Lorettes and society
Class Prostitutes and the Law
Representations in Les Miserables
Realities of Authority in Paris
Brothels and Streetwalkers
The Privileged Class: Courtesans
Defining the courtesan
Courtesans in reality
In the 19th century many people
were painting what they saw as "everyday life". Manet came from
a more privileged class, yet he chose to portray the lower classes or
the less desirable. Like Victor
Hugo, Manet captured the real life people of Paris.
This was not always a popular thing to do as was made evident by the fact
that when Manet's painting, Olympia was hung, in 1863, viewers
had to be physically restrained so that they would not to ruin it. The
public was confused by such details as a black servant and a black cat
but were mainly outraged by the nude courtesan
who, with her pale skin almost becomes one with the bed. The fact that
this woman, a courtesan, is given a face, was cause for a lot of uproar.
It humanizes prostitution which was not, in a time where no one wanted
to be reminded of the shadier side of life, a very popular thing to do.
by Edouard Manet, 1863.(9.for source click
- Manet painted this
picture with strong brush strokes many people considered this a childish
and unskilled fashion of painting.
- Manet based the
composition of this painting on The Venus of Urbino, by Titan.
is the painting of a reclining nude woman , tended to by a maid while
a black cat (far right) gazes mysteriously out at the viewer.
- The maid is presenting
Olympia with a gift of flowers, presumably a gift from a lover.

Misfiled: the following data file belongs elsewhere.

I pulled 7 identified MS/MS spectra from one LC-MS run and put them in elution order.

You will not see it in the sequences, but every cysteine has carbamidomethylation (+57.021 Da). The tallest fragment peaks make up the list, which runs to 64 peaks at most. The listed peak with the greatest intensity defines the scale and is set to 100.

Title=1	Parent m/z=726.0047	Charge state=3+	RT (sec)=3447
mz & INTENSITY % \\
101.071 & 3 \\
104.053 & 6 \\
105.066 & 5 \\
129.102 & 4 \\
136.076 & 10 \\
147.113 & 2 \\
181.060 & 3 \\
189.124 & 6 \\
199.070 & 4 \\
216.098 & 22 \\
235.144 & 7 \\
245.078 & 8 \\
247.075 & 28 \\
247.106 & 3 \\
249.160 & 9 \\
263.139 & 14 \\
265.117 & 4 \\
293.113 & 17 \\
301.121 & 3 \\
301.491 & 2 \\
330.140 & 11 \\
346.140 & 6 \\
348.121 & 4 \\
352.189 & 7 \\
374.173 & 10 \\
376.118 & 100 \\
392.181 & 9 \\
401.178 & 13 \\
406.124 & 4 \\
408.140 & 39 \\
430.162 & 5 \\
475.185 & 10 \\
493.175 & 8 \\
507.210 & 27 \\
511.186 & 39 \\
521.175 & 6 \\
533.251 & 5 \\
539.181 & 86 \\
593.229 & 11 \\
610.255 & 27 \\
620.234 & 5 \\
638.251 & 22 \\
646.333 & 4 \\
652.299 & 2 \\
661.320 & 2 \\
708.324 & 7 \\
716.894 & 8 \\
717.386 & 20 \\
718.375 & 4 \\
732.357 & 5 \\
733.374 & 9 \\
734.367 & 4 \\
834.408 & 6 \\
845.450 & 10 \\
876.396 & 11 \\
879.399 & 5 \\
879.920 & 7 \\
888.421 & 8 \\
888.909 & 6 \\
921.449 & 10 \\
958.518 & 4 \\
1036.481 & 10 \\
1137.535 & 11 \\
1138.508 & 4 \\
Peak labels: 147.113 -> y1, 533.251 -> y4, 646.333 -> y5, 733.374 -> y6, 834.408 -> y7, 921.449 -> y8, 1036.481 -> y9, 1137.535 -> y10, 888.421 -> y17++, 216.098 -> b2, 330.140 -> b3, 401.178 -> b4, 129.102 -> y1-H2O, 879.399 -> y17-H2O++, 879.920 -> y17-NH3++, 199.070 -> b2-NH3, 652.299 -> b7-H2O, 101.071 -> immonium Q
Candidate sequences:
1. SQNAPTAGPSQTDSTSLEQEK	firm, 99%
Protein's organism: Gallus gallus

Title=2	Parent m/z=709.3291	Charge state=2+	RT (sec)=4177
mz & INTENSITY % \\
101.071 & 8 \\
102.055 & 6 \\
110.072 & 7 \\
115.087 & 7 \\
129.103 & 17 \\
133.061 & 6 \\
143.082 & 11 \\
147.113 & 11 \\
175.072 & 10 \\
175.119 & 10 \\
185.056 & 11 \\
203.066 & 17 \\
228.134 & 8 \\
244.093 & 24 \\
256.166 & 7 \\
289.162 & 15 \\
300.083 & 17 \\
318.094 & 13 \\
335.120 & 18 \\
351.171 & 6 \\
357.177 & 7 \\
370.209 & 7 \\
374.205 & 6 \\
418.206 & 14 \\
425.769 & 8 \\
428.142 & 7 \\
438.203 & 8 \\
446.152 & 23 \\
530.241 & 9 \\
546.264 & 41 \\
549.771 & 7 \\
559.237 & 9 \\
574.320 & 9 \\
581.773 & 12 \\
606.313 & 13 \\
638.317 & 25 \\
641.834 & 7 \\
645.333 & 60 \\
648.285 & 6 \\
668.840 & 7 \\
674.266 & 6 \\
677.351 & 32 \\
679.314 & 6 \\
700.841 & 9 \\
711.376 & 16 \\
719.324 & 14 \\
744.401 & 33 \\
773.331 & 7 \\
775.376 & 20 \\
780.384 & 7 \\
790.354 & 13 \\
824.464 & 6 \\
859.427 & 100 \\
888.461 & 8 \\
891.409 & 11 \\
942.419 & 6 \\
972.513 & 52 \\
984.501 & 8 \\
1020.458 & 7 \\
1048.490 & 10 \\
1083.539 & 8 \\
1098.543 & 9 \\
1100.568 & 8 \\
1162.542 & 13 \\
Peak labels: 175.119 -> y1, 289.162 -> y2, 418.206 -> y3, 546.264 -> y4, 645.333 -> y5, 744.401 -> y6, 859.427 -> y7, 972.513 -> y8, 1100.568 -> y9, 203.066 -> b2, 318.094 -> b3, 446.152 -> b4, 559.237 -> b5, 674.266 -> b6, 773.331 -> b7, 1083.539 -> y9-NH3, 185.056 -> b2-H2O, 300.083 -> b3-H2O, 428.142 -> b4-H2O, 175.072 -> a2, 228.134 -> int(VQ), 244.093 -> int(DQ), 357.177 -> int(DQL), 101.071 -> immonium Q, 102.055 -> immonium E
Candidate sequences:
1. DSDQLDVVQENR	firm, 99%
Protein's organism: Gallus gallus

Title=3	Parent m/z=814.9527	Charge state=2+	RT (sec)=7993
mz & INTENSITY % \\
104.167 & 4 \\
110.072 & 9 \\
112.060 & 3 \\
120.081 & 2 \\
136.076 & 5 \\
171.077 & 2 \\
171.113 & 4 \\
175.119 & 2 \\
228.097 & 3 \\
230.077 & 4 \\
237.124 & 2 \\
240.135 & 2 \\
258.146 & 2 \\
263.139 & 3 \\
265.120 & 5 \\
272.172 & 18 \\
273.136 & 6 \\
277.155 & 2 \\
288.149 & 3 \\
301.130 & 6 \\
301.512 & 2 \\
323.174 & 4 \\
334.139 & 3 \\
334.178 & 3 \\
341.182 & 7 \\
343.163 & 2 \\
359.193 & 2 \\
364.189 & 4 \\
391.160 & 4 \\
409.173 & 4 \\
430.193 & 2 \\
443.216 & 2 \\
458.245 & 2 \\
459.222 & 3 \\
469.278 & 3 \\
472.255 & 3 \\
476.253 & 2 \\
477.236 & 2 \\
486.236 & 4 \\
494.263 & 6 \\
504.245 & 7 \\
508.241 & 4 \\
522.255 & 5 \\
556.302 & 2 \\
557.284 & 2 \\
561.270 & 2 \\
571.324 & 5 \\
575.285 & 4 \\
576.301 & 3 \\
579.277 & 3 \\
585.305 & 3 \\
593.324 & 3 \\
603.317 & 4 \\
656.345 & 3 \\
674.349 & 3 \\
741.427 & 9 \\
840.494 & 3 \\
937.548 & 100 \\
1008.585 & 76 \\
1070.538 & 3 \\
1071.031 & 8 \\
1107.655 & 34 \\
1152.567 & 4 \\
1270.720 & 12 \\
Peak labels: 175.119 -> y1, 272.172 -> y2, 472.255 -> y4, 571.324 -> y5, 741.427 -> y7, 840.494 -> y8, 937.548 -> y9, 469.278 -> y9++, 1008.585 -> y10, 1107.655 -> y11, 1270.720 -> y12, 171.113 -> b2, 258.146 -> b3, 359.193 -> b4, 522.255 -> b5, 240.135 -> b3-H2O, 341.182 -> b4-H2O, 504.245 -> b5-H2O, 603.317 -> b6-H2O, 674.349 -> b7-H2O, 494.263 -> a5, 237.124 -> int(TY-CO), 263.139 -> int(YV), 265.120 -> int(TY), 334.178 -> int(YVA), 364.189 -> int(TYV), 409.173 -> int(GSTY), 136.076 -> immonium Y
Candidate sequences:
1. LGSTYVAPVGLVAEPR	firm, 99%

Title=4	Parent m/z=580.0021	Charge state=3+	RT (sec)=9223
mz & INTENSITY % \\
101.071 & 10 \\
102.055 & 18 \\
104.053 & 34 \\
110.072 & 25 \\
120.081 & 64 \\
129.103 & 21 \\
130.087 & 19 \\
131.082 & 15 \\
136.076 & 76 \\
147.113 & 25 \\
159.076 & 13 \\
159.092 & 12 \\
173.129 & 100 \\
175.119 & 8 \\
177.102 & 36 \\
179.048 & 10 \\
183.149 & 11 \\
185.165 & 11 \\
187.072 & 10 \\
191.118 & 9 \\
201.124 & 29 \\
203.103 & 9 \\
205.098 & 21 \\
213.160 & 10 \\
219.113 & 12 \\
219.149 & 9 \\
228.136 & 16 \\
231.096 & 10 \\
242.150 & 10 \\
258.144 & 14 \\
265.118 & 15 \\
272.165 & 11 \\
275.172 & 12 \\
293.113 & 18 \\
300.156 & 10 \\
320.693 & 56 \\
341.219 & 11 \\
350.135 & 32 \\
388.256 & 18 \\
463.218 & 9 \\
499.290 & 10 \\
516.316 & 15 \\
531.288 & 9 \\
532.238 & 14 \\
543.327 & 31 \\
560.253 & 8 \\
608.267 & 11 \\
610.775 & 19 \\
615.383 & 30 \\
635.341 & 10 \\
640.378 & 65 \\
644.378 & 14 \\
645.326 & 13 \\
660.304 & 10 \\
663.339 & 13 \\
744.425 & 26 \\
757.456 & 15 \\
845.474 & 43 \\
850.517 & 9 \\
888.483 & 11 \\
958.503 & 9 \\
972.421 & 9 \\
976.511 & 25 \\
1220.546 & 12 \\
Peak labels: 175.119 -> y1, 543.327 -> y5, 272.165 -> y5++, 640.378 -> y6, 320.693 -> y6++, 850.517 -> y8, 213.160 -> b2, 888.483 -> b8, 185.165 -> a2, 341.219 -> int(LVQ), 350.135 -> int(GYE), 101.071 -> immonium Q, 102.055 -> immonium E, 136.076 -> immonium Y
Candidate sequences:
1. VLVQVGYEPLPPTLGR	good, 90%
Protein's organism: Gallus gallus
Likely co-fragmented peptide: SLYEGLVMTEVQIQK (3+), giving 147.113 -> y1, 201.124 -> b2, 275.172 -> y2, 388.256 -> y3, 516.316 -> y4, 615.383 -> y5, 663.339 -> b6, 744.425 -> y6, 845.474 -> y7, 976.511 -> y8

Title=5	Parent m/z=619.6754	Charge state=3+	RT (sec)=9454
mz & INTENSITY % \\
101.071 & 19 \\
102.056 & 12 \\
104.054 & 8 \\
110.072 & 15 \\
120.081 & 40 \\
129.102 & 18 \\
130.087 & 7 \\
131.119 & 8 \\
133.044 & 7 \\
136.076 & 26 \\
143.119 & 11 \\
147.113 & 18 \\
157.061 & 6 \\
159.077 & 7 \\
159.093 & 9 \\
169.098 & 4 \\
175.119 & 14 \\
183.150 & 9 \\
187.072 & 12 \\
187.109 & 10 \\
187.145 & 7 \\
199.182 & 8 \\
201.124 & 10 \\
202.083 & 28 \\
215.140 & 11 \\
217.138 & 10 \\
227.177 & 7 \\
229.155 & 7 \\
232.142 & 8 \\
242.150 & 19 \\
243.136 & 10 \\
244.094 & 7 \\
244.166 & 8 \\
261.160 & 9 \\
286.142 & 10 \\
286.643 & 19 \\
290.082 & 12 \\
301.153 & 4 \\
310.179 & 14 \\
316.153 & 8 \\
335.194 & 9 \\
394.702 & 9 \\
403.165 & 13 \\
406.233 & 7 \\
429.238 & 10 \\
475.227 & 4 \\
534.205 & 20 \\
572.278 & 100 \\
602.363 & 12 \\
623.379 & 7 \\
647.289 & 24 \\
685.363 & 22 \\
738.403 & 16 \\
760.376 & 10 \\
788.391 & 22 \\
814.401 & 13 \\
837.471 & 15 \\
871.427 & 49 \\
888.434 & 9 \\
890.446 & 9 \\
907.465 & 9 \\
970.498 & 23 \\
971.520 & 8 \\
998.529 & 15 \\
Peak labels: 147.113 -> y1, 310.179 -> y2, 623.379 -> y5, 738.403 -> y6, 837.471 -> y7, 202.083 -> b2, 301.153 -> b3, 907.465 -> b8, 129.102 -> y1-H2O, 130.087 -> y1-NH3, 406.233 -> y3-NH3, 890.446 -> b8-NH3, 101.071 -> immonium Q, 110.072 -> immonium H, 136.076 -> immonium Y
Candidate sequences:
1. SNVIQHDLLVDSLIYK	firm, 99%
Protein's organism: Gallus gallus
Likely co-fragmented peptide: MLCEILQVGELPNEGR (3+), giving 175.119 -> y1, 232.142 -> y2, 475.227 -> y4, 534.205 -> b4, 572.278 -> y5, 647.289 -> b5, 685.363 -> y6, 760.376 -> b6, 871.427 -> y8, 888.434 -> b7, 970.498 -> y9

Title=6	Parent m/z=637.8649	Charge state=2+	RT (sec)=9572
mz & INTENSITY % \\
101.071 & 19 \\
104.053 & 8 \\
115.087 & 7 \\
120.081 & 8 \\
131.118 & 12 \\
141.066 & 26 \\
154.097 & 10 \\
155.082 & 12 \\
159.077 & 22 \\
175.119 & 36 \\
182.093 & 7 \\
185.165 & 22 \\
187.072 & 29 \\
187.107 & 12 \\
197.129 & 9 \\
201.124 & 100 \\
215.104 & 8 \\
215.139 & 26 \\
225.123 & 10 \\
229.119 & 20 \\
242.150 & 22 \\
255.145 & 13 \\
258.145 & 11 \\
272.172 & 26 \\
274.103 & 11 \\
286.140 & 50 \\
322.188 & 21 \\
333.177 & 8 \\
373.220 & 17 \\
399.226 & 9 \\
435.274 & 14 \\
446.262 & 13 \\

This type of scene was not generally portrayed.
- The French practice
at the time suggested that women were to be modeled on historical, mythical
or biblical themes.
- Manet painted a
woman of his time but not the ideal woman, a real woman, a courtesan.
- The way in which
this is painted, with the startling contrast between the dark of the
background and the light of Olympia lying on her bed draws much
attention to the subject of the painting.
- Manet's model,
Victorine Meurent, is depicted as a woman who's body is a commodity.
- Although middle
and bourgeoisie gentlemen did frequent
courtesans they did not want to be confronted with one in an art gallery.
is a real woman, flaws and all who stares out from the canvas at us,
confronting us with an unwavering glance. This in itself was a cause
for outrage because this woman dares to stare out, meeting the eye.
It was scandalous for a woman in general, let alone a courtesan, to
be so brazen as to stare directly at anyone.
only adornment consists of shoes, a bracelet, a flower in her hair and
a string around her neck.
- She looks almost
bored at the prospect of another gift, suggesting that this is not a
first time occurrence or something to be overly excited about.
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